Linked tables from MySQL databases appear on the Tables list in the Access Database window with a blue-green globe icon rather than the usual box icon. You can't change the structure of linked tables, and you can't create relationships that enforce referential integrity between tables, but otherwise, you can use the data just as if it were in your Access database. If you change the structure of a table in the MySQL table, be sure to relink it by choosing Tools Database Utilities Linked Table Manager.

Hacking the Hack

When you specify the information about a MySQL database, Access creates a DSN file and stores it in the C:\Program Files\Common Files\ODBC\Data Sources folder (assuming Windows is installed on your C: drive). Strangely, Access also stores the information in the database (MDB) file, so it doesn't read this DSN file again after it creates it. If you set up an Access database with MySQL links and then take the database to another machine, all you need is the MySQL ODBC driver installed. You don't need to bring along the DSN file, too.

Access stores the MySQL connection information as a connection string that looks like this (the line breaks after each semicolon are included for readability only):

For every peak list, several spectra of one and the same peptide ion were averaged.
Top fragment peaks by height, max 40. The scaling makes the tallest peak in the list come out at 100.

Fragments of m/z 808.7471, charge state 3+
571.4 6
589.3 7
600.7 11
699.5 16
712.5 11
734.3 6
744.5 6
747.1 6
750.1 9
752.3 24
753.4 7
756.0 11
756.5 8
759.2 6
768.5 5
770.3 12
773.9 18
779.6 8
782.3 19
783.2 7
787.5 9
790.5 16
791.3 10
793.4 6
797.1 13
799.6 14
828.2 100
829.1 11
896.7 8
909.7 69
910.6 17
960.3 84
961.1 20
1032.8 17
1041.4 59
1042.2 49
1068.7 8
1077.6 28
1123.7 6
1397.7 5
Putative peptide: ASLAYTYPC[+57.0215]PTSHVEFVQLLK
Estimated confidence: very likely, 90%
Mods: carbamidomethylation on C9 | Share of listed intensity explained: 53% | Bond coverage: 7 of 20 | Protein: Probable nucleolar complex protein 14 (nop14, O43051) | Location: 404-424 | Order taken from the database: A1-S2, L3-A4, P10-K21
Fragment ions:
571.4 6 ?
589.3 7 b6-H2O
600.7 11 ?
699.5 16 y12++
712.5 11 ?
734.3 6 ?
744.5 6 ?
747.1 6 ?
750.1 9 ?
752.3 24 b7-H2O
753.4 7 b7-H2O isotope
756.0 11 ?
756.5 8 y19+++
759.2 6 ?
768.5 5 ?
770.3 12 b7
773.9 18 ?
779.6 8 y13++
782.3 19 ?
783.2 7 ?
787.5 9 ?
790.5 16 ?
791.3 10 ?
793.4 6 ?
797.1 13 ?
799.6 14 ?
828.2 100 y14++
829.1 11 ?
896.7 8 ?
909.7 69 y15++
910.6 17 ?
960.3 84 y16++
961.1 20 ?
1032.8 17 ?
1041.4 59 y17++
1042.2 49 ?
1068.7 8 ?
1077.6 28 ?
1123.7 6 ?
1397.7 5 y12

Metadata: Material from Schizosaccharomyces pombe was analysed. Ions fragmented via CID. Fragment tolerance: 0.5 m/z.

ODBC;
    DRIVER={MySQL ODBC 3.51 Driver};
    DESC=;
    DATABASE=financial;
    SERVER=data.gurus.com;
    UID=odbc-margy;
    PASSWORD=ziasti;
    PORT=;
    OPTION=;
    STMT=;
    TABLE=Categories

To see the connection string for a linked table, select the table in the Database window, click Design, click Yes when Access points out that the table structure will be read-only, right-click anywhere in the Design window, and choose Properties from the menu that appears. As you can see, both the username and the password (if you have chosen to save the password) appear in plain textso much for security. You can't edit the connection string because the table structure can't be edited.

If you open a DSN file with Notepad or another text editor, you see the same connection string, but without the semicolons. You can edit the DSN file, but it won't affect existing linked tables; it affects only tables that you link using the DSN file in the future.

See Also

Margaret Levine Young